Ever since E.O. Wilson introduced the notion of biophilia in his 1984 book of the same name, there has been mounting evidence that humans are innately drawn to the natural world. It has been proven that views of nature enhance healing and that natural light promotes better learning.
Clearly, our connection with nature has a pervasive influence. And, design can be used to very effectively bridge the gap between the natural world and even the most urban environments. This phenomenon has been explored and documented in the workplace, in classrooms and in health facilities, where it shows a direct relationship to increased productivity, creativity and wellbeing. This has sparked great interest in how biophilic design might enhance the guest experience in hospitality.
Biophilia in hospitality
When asked about what impact the global trend towards biophilia is having on the hospitality industry, Lorraine Francis, director of hospitality interiors for Gensler, takes a long pause. “I feel passionate about that and I have an idea about the design science of things, but I think it’s been hard to articulate within the hospitality market.” She cites studies that have been done for the healthcare sector that examine how certain healing and wellness initiatives make financial sense by resulting in less PTO, for example.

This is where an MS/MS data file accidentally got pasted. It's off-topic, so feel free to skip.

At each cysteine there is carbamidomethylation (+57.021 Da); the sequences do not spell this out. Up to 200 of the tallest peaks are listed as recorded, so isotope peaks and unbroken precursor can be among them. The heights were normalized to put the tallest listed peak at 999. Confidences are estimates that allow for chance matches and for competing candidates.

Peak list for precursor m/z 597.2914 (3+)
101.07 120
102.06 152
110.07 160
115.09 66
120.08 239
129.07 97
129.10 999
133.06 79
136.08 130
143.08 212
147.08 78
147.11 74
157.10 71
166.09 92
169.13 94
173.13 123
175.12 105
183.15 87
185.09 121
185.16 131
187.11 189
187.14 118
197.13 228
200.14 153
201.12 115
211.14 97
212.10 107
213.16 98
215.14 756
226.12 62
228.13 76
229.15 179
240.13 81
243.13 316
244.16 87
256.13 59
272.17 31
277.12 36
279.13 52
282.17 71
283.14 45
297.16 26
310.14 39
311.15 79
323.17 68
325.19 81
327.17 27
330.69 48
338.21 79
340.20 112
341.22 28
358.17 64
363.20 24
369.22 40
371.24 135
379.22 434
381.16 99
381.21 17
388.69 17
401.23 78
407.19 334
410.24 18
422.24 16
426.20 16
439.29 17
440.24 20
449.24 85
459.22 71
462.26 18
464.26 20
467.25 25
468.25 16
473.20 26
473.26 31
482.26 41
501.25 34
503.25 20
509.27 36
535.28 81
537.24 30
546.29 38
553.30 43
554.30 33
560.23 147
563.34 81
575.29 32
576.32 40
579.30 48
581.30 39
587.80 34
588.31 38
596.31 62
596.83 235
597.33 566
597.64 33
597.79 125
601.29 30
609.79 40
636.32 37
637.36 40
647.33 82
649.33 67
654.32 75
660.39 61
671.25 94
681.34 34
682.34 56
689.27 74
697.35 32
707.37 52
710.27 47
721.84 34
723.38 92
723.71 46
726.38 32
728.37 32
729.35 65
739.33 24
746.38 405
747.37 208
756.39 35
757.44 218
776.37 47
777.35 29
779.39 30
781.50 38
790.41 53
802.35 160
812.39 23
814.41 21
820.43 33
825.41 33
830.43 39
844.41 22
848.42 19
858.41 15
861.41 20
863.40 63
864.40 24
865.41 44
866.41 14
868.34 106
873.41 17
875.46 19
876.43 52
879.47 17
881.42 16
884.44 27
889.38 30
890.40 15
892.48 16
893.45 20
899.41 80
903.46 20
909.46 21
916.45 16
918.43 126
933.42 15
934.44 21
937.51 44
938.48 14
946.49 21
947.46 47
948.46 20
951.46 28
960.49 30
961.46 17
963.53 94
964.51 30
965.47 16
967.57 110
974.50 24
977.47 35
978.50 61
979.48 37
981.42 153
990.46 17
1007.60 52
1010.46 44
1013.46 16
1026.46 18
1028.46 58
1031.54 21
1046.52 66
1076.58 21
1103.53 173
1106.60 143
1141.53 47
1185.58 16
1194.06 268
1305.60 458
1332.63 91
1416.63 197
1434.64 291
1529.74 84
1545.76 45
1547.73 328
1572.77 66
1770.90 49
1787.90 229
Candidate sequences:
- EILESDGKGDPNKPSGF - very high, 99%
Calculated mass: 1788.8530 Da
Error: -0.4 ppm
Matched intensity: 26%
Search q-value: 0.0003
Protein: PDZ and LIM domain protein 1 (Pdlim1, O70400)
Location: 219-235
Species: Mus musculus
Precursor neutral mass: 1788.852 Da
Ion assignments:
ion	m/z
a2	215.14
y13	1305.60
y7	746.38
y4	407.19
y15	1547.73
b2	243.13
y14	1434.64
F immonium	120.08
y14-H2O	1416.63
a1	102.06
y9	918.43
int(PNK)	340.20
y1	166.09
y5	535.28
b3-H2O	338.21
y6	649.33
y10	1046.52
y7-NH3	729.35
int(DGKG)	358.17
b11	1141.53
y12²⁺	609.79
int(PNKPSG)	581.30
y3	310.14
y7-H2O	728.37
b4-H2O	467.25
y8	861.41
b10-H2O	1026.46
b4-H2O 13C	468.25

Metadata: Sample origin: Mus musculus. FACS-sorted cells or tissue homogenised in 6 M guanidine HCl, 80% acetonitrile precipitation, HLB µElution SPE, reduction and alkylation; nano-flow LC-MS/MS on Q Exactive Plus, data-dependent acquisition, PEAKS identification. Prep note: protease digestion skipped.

But when it comes to hospitality, there is currently very little quantified evidence to support biophilia. Which is why Francis is embarking on a research project in collaboration with several industry peers to come up with the metrics to make that possible.
The goal of this project boils down to figuring out how to measure comfort, which translates into longer stays and increases repeat business. “You know when you walk into a space and you feel good, and when you walk into a space and you feel like it’s too tall or too wide or there’s some mechanical thing overhead that makes you feel creepy,” she explains. “It’s really hard to express that feeling, but that’s exactly what we need to interpret for the hospitality industry, because this kind of very fundamental reaction is what affects loyalty and, ultimately, dollars.”
Applying biophilic design to hospitality spaces
This means examining every part of the guest room experience, from the bed to the pillows to the alarm clock, and understanding how the neurological system is affected by a direct connection to nature, whether through a window view or a carpet design. Studies exist that look at the number of steps taken to complete certain tasks; track where people gravitate to in a room; and determine where they sleep better.
But Francis also sees the need to understand how this plays out in lobbies and indoor/outdoor public spaces. “How do you get around those long corridors? How do you let light in?” The answers to these questions are sure to illuminate a new, nature-inspired path in hospitality design—one that leads to a more efficient, more sustainable and much more comfortable world.
One key touchpoint for Francis is Bill Browning’s 14 Patterns of Biophilic Design, published in 2014 by Terrapin Bright Green, which thoughtfully expounds upon “the relationships between nature, human biology and the design of the built environment.” To facilitate the transition from research to application, it posits a system of patterns that encourages the widespread design implementation of biophilia. “The way that Bill looked at biophilic design for office spaces is a model for our approach to hospitality,” says Francis, “and we need to make biophilia a bigger part of the conversation in this industry.”